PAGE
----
The Natural did not make him rich or famous, but it set him on the road to the recognition he craved. He was modest and self-effacing, playful and at times garrulous, but his literary ambition was fierce. He certainly didn't huff and puff, à la Hemingway or Mailer, but in his quiet way he wanted to be recognized as the literary artist he properly believed himself to be. Though the books that followed The Natural were all received enthusiastically and though he began to be the recipient of prestigious awards -- he eventually won two National Book Awards and the Pulitzer Prize -- it wasn't until 1966, with publication of The Fixer, that he reached the bestseller lists and gained what passes for fame in the American literary world.
The Fixer remains his most famous book but is scarcely his best. That distinction belongs to The Assistant, not much longer than a novella, in which he explores all his most characteristic themes with extraordinary humor, compassion and tenderness. It is a masterpiece of postwar American fiction, albeit a miniature one, the story of a poor Jewish grocer in Brooklyn whose encounter with a young gentile -- the assistant of the title -- leads to a delicate, multi-layered exploration of suffering, redemption and other questions close to Malamud's heart. By contrast, The Fixer, though good-hearted and beautifully written, seems clumsy and obvious.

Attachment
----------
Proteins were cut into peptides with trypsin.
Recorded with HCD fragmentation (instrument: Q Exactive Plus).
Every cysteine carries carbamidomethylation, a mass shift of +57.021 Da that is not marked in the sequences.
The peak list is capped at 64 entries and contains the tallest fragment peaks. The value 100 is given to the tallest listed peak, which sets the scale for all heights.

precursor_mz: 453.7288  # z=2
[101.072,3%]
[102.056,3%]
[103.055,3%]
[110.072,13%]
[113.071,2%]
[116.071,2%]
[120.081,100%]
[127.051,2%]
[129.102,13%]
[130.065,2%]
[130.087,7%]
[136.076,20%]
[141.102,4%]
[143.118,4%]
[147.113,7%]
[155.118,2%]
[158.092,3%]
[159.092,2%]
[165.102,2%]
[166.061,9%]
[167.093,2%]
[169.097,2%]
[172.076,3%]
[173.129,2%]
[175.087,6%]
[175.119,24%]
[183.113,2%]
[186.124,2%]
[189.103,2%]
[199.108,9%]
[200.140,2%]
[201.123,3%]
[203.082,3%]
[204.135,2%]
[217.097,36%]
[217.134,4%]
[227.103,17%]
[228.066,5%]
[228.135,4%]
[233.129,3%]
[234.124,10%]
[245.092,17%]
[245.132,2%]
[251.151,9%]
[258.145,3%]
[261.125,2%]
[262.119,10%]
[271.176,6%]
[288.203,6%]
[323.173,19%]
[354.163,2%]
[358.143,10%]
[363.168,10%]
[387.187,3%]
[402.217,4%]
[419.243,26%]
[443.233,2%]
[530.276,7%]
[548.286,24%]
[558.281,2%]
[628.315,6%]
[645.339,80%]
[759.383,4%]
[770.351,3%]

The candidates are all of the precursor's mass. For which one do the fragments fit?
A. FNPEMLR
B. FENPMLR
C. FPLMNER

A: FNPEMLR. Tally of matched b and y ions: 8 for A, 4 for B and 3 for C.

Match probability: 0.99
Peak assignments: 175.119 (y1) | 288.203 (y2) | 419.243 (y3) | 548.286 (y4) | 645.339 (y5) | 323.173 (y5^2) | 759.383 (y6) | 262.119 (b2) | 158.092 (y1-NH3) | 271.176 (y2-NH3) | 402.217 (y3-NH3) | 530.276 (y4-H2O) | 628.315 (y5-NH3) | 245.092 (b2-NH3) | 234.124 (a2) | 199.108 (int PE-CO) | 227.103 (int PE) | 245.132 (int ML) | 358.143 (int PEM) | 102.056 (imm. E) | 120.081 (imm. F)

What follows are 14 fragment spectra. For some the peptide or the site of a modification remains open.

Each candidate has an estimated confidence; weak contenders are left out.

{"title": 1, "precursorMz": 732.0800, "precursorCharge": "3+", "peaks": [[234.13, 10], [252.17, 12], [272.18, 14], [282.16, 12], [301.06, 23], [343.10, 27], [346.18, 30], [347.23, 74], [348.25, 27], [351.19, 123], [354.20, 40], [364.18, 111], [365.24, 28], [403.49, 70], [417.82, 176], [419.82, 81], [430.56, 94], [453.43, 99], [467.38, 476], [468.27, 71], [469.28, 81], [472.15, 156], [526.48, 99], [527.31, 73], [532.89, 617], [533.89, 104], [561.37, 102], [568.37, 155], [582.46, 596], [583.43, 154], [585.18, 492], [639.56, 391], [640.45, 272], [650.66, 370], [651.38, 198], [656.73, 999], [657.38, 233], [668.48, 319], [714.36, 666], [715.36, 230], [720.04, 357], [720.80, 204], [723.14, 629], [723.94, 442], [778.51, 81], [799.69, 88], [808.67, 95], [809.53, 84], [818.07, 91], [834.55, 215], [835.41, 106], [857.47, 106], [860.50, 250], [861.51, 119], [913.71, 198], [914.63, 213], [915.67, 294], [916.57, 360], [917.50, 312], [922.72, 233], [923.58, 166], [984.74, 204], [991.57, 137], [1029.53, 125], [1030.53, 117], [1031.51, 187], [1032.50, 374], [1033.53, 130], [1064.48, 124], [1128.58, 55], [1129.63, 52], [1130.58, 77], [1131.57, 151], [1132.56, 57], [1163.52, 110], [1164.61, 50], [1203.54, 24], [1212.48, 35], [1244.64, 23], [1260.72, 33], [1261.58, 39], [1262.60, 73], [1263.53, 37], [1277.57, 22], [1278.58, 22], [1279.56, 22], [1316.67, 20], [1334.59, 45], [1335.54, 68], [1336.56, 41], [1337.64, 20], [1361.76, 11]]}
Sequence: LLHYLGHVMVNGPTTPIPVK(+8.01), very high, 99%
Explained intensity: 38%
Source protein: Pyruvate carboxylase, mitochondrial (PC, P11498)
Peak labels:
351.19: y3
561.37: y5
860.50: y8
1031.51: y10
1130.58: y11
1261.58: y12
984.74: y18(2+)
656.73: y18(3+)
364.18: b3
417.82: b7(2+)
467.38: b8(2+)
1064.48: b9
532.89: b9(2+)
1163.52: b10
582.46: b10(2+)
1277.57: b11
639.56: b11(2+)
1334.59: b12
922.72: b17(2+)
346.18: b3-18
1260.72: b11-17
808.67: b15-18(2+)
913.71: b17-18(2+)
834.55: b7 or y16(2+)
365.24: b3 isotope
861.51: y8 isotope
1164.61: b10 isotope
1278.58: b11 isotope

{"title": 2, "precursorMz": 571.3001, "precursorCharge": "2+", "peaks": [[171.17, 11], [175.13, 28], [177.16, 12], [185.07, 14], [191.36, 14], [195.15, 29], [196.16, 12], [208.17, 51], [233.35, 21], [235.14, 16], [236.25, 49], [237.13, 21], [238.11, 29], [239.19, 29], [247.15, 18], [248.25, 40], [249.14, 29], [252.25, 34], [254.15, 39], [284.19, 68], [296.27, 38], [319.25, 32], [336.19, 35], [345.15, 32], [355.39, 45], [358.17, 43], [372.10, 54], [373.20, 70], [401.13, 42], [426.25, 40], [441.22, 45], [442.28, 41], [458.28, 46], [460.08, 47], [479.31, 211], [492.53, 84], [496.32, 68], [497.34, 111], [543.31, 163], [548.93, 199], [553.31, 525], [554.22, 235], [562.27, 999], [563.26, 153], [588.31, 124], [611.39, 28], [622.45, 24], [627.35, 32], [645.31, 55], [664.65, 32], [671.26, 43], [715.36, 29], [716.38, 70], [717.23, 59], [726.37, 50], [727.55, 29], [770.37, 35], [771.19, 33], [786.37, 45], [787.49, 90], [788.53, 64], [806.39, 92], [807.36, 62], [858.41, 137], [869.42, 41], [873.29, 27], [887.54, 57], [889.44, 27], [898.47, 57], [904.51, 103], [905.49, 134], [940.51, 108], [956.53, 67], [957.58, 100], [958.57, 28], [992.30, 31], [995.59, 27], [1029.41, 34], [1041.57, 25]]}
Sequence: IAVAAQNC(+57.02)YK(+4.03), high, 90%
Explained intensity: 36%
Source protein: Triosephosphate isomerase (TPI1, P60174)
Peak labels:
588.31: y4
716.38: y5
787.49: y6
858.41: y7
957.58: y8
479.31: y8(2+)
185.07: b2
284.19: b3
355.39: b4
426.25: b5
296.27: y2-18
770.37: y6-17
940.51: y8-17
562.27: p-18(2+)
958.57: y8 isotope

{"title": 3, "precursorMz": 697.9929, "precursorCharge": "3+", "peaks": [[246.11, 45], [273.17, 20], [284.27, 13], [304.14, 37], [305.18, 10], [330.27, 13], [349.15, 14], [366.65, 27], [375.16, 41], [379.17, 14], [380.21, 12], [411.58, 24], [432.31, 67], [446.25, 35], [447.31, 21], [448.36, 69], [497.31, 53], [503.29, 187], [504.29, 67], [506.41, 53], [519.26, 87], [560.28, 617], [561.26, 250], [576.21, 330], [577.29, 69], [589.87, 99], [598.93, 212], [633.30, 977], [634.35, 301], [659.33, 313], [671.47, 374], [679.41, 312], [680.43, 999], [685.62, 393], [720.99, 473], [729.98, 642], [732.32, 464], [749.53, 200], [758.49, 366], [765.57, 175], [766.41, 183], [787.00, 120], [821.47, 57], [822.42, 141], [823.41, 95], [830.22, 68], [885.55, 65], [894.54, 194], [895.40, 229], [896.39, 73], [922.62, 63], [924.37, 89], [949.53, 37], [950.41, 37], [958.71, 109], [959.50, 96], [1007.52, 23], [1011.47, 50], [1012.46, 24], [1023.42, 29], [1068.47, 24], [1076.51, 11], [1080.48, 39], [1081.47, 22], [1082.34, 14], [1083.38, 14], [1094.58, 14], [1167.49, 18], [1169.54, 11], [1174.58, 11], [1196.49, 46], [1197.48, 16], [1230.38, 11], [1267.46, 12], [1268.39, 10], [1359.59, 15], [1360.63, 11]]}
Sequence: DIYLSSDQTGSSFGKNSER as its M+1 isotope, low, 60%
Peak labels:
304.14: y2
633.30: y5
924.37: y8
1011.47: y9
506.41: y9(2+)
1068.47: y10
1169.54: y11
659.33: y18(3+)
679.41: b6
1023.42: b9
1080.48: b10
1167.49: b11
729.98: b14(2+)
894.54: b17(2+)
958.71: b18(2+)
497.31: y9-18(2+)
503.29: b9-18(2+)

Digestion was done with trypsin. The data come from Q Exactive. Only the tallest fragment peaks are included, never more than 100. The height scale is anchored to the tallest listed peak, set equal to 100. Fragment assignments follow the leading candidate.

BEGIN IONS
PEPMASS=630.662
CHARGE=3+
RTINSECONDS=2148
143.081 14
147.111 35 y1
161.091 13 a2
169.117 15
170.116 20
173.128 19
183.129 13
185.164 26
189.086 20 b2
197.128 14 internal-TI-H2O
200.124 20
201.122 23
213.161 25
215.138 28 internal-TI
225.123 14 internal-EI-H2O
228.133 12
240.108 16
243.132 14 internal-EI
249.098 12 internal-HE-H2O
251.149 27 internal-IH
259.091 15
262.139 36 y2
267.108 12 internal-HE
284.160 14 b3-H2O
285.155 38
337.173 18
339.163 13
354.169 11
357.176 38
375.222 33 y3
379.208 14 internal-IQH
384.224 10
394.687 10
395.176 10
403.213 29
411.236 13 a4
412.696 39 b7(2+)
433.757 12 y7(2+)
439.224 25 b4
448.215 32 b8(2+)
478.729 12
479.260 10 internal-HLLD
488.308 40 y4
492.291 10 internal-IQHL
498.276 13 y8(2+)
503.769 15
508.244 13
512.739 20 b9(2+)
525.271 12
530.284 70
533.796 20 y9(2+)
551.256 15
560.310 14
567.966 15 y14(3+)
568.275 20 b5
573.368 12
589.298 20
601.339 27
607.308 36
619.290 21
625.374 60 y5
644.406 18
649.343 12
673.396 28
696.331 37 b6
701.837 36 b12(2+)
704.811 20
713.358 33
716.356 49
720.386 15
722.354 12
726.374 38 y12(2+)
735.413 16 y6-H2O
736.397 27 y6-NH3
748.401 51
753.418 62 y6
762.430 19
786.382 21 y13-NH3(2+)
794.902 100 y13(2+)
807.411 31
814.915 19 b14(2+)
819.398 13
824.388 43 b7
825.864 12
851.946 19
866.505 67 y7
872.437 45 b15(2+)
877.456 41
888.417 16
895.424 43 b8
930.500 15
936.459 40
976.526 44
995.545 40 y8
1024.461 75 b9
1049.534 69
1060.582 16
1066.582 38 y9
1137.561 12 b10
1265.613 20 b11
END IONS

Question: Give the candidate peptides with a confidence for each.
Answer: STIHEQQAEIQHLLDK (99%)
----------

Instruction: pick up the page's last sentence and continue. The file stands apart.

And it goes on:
Janna Malamud Smith leaves no doubt that her father was as flawed as any of the characters whom he created. His remarkable self-discipline at his writing table often proved a barrier between him and the people who loved him, and his longing for the consolations of love led him into an extramarital adventure that left more pain than pleasure in its aftermath. Yet at heart he was a decent man, kind and solicitous by instinct, generous to other writers. Having had a hard, painful childhood, "he taxed himself hard to provide his children with what he had not had: stability, comfort, protection from the worst emotional horror." The extent to which he succeeded is revealed in his daughter's book, which is at once loving and lovely, a book worthy of the man.
Copyright 2006, The Washington Post. All Rights Reserved.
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Book Description Houghton Mifflin Harcourt, 2006. Hardcover. Condition: New. Seller Inventory # DADAX0618691669
Book Description Houghton Mifflin Harcourt, 2006. Condition: New. book. Seller Inventory # M0618691669